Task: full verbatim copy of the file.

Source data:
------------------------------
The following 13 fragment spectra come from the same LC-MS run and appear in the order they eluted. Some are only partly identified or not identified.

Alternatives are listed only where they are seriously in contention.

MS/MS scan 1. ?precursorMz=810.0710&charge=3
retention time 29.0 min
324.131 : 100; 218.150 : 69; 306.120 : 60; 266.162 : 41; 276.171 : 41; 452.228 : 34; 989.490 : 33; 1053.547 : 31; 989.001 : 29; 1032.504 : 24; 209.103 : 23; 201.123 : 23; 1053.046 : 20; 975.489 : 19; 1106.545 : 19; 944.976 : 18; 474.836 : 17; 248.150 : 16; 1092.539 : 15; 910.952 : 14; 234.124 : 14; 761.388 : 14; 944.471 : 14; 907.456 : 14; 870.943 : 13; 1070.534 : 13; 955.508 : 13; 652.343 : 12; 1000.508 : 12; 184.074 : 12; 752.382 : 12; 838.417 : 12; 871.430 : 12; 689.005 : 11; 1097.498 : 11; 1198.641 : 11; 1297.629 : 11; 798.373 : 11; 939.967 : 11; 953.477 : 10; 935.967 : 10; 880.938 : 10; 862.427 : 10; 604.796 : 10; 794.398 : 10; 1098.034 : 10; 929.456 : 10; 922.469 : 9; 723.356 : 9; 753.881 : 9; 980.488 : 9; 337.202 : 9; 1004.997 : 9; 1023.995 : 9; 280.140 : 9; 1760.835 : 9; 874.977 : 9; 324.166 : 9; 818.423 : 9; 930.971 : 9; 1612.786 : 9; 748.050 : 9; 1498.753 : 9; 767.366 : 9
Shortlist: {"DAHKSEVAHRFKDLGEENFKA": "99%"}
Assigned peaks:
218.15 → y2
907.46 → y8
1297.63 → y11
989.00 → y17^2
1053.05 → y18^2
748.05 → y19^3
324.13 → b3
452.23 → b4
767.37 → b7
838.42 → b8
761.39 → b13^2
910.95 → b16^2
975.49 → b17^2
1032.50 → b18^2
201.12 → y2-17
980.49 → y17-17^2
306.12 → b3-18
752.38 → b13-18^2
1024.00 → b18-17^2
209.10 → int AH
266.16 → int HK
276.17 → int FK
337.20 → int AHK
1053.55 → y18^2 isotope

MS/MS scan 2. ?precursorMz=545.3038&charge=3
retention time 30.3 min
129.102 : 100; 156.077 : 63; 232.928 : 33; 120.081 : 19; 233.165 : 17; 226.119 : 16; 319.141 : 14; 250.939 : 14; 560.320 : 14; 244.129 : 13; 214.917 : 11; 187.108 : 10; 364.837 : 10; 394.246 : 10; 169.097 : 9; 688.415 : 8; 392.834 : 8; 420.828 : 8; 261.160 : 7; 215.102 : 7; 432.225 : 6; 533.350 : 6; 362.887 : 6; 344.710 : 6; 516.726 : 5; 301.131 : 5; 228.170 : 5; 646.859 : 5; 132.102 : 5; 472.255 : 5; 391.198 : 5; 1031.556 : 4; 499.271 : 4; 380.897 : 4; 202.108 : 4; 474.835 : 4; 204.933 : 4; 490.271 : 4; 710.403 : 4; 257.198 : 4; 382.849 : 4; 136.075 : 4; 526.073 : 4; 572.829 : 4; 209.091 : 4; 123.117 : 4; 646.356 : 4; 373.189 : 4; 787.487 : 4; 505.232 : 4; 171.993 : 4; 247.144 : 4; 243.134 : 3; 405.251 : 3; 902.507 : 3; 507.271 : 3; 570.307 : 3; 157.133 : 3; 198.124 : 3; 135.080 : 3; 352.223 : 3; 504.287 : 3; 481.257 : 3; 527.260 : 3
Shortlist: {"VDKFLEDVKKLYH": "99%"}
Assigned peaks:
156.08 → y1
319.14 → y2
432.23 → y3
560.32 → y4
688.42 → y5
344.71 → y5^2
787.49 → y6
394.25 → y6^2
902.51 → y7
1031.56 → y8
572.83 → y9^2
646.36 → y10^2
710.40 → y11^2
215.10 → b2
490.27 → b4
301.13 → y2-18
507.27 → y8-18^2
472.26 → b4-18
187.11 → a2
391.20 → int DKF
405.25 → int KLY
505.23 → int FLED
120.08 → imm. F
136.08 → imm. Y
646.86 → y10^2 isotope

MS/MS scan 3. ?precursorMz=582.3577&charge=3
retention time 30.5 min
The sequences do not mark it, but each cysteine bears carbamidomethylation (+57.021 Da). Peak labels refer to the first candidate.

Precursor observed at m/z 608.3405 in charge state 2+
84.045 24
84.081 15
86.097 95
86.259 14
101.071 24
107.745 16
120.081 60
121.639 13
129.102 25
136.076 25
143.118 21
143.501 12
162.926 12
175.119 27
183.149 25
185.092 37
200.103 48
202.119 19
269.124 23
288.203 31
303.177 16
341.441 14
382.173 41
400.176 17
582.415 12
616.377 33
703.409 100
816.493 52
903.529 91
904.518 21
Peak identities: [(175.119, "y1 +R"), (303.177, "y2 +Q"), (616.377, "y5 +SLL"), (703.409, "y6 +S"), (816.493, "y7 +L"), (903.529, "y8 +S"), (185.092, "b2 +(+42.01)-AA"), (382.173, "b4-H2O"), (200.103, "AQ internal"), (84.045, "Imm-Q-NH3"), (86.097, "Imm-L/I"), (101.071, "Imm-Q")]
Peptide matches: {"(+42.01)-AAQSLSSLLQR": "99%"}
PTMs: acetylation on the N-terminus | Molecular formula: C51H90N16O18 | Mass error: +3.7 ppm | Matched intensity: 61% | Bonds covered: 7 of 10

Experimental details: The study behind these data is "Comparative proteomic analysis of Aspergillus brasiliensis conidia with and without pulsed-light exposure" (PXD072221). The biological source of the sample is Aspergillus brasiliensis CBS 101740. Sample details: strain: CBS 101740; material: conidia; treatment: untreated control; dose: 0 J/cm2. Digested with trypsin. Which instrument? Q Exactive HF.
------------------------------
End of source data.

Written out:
The following 13 fragment spectra come from the same LC-MS run and appear in the order they eluted. Some are only partly identified or not identified.

Alternatives are listed only where they are seriously in contention.

MS/MS scan 1. ?precursorMz=810.0710&charge=3
retention time 29.0 min
324.131 : 100; 218.150 : 69; 306.120 : 60; 266.162 : 41; 276.171 : 41; 452.228 : 34; 989.490 : 33; 1053.547 : 31; 989.001 : 29; 1032.504 : 24; 209.103 : 23; 201.123 : 23; 1053.046 : 20; 975.489 : 19; 1106.545 : 19; 944.976 : 18; 474.836 : 17; 248.150 : 16; 1092.539 : 15; 910.952 : 14; 234.124 : 14; 761.388 : 14; 944.471 : 14; 907.456 : 14; 870.943 : 13; 1070.534 : 13; 955.508 : 13; 652.343 : 12; 1000.508 : 12; 184.074 : 12; 752.382 : 12; 838.417 : 12; 871.430 : 12; 689.005 : 11; 1097.498 : 11; 1198.641 : 11; 1297.629 : 11; 798.373 : 11; 939.967 : 11; 953.477 : 10; 935.967 : 10; 880.938 : 10; 862.427 : 10; 604.796 : 10; 794.398 : 10; 1098.034 : 10; 929.456 : 10; 922.469 : 9; 723.356 : 9; 753.881 : 9; 980.488 : 9; 337.202 : 9; 1004.997 : 9; 1023.995 : 9; 280.140 : 9; 1760.835 : 9; 874.977 : 9; 324.166 : 9; 818.423 : 9; 930.971 : 9; 1612.786 : 9; 748.050 : 9; 1498.753 : 9; 767.366 : 9
Shortlist: {"DAHKSEVAHRFKDLGEENFKA": "99%"}
Assigned peaks:
218.15 → y2
907.46 → y8
1297.63 → y11
989.00 → y17^2
1053.05 → y18^2
748.05 → y19^3
324.13 → b3
452.23 → b4
767.37 → b7
838.42 → b8
761.39 → b13^2
910.95 → b16^2
975.49 → b17^2
1032.50 → b18^2
201.12 → y2-17
980.49 → y17-17^2
306.12 → b3-18
752.38 → b13-18^2
1024.00 → b18-17^2
209.10 → int AH
266.16 → int HK
276.17 → int FK
337.20 → int AHK
1053.55 → y18^2 isotope

MS/MS scan 2. ?precursorMz=545.3038&charge=3
retention time 30.3 min
129.102 : 100; 156.077 : 63; 232.928 : 33; 120.081 : 19; 233.165 : 17; 226.119 : 16; 319.141 : 14; 250.939 : 14; 560.320 : 14; 244.129 : 13; 214.917 : 11; 187.108 : 10; 364.837 : 10; 394.246 : 10; 169.097 : 9; 688.415 : 8; 392.834 : 8; 420.828 : 8; 261.160 : 7; 215.102 : 7; 432.225 : 6; 533.350 : 6; 362.887 : 6; 344.710 : 6; 516.726 : 5; 301.131 : 5; 228.170 : 5; 646.859 : 5; 132.102 : 5; 472.255 : 5; 391.198 : 5; 1031.556 : 4; 499.271 : 4; 380.897 : 4; 202.108 : 4; 474.835 : 4; 204.933 : 4; 490.271 : 4; 710.403 : 4; 257.198 : 4; 382.849 : 4; 136.075 : 4; 526.073 : 4; 572.829 : 4; 209.091 : 4; 123.117 : 4; 646.356 : 4; 373.189 : 4; 787.487 : 4; 505.232 : 4; 171.993 : 4; 247.144 : 4; 243.134 : 3; 405.251 : 3; 902.507 : 3; 507.271 : 3; 570.307 : 3; 157.133 : 3; 198.124 : 3; 135.080 : 3; 352.223 : 3; 504.287 : 3; 481.257 : 3; 527.260 : 3
Shortlist: {"VDKFLEDVKKLYH": "99%"}
Assigned peaks:
156.08 → y1
319.14 → y2
432.23 → y3
560.32 → y4
688.42 → y5
344.71 → y5^2
787.49 → y6
394.25 → y6^2
902.51 → y7
1031.56 → y8
572.83 → y9^2
646.36 → y10^2
710.40 → y11^2
215.10 → b2
490.27 → b4
301.13 → y2-18
507.27 → y8-18^2
472.26 → b4-18
187.11 → a2
391.20 → int DKF
405.25 → int KLY
505.23 → int FLED
120.08 → imm. F
136.08 → imm. Y
646.86 → y10^2 isotope

MS/MS scan 3. ?precursorMz=582.3577&charge=3
retention time 30.5 min
The sequences do not mark it, but each cysteine bears carbamidomethylation (+57.021 Da). Peak labels refer to the first candidate.

Precursor observed at m/z 608.3405 in charge state 2+
84.045 24
84.081 15
86.097 95
86.259 14
101.071 24
107.745 16
120.081 60
121.639 13
129.102 25
136.076 25
143.118 21
143.501 12
162.926 12
175.119 27
183.149 25
185.092 37
200.103 48
202.119 19
269.124 23
288.203 31
303.177 16
341.441 14
382.173 41
400.176 17
582.415 12
616.377 33
703.409 100
816.493 52
903.529 91
904.518 21
Peak identities: [(175.119, "y1 +R"), (303.177, "y2 +Q"), (616.377, "y5 +SLL"), (703.409, "y6 +S"), (816.493, "y7 +L"), (903.529, "y8 +S"), (185.092, "b2 +(+42.01)-AA"), (382.173, "b4-H2O"), (200.103, "AQ internal"), (84.045, "Imm-Q-NH3"), (86.097, "Imm-L/I"), (101.071, "Imm-Q")]
Peptide matches: {"(+42.01)-AAQSLSSLLQR": "99%"}
PTMs: acetylation on the N-terminus | Molecular formula: C51H90N16O18 | Mass error: +3.7 ppm | Matched intensity: 61% | Bonds covered: 7 of 10

Experimental details: The study behind these data is "Comparative proteomic analysis of Aspergillus brasiliensis conidia with and without pulsed-light exposure" (PXD072221). The biological source of the sample is Aspergillus brasiliensis CBS 101740. Sample details: strain: CBS 101740; material: conidia; treatment: untreated control; dose: 0 J/cm2. Digested with trypsin. Which instrument? Q Exactive HF.